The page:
Foreign Affairs and International Trade Cabinet Secretary Ms Amina Mohamed has said upcoming regional trade blocs are a threat to the World Trade Organisation.
She said a number of partnerships are coming up parallel with the WTO that could harm the organisation's trade.
These include emerging mega partnerships such as the Trans-Atlantic and Trans-Pacific and the African Continental Free Trade Area expected to be launched by 2017.
“We are living in a globalised world where interesting transformation is taking place on the global trading environment. Countries and regions are seeking new partnerships and are continuing to take advantage of emerging markets and opportunities as well the trade barriers," she said.
She said the WTO risks losing business owing to protracted negotiations, emerging trade blocs and trade barriers.
Speaking on Tuesday during the opening of a two-day WTO Regional Trade negotiation meeting in Nairobi, the CS said the organization could face a grim future in the world of trade if it does nothing to amend its forbidding rules and or align itself to emerging regional trading blocs.
The meeting comes just months before the WTO holds a mega conference in Kenya this December.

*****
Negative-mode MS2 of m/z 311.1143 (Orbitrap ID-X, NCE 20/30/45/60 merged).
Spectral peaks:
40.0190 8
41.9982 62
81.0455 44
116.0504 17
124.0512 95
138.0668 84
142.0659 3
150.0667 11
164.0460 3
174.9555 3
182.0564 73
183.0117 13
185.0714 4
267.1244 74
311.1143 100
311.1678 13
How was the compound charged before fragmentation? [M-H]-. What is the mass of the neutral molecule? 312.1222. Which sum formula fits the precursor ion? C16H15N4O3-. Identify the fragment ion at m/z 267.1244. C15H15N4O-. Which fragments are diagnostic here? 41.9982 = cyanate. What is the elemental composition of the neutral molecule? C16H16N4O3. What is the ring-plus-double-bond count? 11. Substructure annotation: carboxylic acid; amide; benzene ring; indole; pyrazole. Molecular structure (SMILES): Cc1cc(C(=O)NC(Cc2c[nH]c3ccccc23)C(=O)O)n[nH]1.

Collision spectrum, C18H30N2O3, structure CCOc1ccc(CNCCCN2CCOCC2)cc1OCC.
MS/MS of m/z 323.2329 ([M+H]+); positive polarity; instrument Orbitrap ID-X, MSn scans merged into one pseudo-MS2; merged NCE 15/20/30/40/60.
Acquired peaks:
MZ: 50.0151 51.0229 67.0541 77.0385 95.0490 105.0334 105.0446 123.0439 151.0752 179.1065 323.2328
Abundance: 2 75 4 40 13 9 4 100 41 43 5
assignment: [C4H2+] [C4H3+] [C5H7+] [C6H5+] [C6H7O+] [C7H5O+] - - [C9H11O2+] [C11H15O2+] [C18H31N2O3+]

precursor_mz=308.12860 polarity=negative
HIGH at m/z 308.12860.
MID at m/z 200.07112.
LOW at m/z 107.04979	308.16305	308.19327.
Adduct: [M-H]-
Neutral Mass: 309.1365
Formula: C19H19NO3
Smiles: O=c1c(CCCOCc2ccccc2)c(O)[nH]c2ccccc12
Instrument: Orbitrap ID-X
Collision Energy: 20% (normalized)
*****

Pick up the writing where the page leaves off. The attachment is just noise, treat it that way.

Ms Mohamed said by virtue of scope and impact, the trade blocs are most likely “to create an asymmetry in the global trade arena”.
She cited the 2001 Doha Development Agenda, which have taken more than a decade to be finalised, and requested the WTO to consider revising its rules and structures, not only for the locked-out countries to benefit but also for the sake of the organisation.
“You can decide to bury your head in the sand or take an action to ensure that enough work is done to allow you (to) benefit and take advantage of these arrangements. That these will significantly affect world trade it is not in doubt given and that these constitute about half of the world’s gross domestic product and more than 40 per cent of the world’s trade,” said Ms Mohammed.
She said many multinationals could be afraid of the fact that the regional blocs could generate environments whose capacities may be very difficult and challenging to the economies, countries or regions who are not members.
“It is therefore imperative to critically interrogate the potential impact of mega-regions (with) a view to formulating an appropriate response on how the agreements are likely to affect the excluded countries’ defensive and offensive trade interests.
“We need (the WTO) to strengthen the role and maintain the importance of the world trade organization in the trading system. We should not allow that role to be diluted,” she added.